Crop-breeding innovations are merely a short-term solution for falling yields. Only agricultural diversity can ensure food security and resilience
As a new year dawns, it is hard not to be dazzled by the current pace of technological change in food and agriculture. Only last month, news emerged of a crop spray with the potential to increase the starch content in wheat grains, allowing for yield gains of up to 20%. This development comes hot on the heels of major breakthroughs in gene-editing technologies – using a powerful tool known as Crispr – over the course of 2016.
A future of continually increasing food supplies and ever more sophisticated manipulation of agro-ecosystems seems to be upon us.
However, there is a risk that these technologies blind us to the very real problems facing modern agriculture – problems that are rapidly undermining the previous round of technological advances.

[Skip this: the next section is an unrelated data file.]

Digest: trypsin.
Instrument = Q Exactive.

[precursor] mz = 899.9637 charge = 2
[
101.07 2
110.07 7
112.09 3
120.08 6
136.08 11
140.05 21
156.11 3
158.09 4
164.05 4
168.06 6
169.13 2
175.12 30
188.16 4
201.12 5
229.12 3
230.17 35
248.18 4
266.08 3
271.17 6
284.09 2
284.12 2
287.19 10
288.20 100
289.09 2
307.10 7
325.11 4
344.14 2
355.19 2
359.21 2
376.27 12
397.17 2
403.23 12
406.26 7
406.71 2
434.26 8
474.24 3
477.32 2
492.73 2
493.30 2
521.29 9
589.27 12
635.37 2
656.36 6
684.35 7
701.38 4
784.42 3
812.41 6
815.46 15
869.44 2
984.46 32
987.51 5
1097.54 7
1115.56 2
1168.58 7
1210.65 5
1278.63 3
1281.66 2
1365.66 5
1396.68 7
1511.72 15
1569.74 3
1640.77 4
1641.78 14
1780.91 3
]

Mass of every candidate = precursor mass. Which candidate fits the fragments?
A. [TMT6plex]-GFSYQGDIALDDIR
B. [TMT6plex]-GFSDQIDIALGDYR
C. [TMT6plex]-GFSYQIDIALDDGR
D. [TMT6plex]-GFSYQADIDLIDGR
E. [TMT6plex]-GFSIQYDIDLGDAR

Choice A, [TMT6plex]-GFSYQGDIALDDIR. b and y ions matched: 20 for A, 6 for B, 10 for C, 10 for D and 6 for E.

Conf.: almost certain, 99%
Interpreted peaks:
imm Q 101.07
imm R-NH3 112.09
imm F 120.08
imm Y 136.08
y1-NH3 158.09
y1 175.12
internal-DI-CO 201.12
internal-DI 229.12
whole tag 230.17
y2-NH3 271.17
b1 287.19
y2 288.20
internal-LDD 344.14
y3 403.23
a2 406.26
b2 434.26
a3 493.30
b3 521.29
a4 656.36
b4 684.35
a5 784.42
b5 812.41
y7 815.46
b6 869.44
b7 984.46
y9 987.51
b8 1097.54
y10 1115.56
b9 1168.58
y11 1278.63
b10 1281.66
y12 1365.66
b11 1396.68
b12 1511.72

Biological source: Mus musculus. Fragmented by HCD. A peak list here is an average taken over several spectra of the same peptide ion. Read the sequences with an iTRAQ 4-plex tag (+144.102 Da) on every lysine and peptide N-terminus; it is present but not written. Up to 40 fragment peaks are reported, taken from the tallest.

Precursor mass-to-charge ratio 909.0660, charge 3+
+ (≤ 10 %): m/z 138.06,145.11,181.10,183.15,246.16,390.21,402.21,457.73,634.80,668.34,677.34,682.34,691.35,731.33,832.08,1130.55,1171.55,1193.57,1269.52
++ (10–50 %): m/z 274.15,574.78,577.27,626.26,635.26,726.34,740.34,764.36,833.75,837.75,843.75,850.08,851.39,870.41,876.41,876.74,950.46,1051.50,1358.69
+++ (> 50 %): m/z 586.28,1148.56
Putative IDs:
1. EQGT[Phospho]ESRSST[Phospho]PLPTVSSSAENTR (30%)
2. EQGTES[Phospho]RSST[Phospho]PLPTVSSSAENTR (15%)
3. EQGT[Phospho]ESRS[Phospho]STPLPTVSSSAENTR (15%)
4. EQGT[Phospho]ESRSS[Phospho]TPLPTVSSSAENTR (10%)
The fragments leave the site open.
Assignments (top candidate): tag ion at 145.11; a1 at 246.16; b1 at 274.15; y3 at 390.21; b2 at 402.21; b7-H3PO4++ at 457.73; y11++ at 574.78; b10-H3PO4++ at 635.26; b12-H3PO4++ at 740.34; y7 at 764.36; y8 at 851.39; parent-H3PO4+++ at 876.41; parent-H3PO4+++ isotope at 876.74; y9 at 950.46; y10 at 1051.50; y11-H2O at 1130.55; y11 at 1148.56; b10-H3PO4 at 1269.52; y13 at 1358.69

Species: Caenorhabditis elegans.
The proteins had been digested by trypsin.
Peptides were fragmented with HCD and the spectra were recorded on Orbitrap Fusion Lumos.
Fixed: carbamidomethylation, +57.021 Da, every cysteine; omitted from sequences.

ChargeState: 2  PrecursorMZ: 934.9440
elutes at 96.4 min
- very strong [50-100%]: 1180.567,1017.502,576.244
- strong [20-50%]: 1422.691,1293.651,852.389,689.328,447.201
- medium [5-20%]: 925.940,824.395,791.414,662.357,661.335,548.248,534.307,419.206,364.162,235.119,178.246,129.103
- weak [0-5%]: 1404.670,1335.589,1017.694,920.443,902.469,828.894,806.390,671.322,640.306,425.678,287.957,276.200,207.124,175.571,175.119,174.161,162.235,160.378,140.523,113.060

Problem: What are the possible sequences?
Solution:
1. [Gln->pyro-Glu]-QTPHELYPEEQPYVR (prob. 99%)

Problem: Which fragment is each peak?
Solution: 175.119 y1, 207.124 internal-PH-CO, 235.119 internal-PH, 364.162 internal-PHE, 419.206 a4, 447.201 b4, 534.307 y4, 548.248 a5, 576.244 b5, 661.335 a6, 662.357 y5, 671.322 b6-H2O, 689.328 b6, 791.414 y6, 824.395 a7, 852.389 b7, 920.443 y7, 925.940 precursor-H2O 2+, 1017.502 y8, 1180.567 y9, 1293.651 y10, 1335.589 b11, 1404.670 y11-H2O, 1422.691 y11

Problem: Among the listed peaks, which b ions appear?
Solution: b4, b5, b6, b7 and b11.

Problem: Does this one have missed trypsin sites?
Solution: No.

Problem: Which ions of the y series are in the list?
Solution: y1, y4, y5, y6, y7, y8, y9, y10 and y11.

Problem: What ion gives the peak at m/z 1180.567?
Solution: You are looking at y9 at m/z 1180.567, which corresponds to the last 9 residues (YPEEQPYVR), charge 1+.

While global crop yields rose rapidly in the early decades of the “green revolution”, productivity is now plateauing in many regions of the world. A 2012 meta-study found that in 24%-39% of areas growing maize, rice, wheat and soybean, yields either failed to improve, stagnated after initial gains, or collapsed.
Only slightly more than half of all global rice and wheat areas (57% and 56% respectively) are still experiencing yield increases. The areas where yields have stagnated include some of the wealthiest, most industrialised and most hi-tech production systems: more than one-third of the wheat crop in the US (mostly in the Great Plains) is affected, along with more than a third of the Argentine wheat crop, and harvests all across Europe.
Meanwhile, rice yields are plateauing in California and most European rice-growing areas. This trend is also evident in some 80% of rice crops in China and Indonesia – two of the world’s major rice producers. Worryingly, this may only be the tip of the iceberg.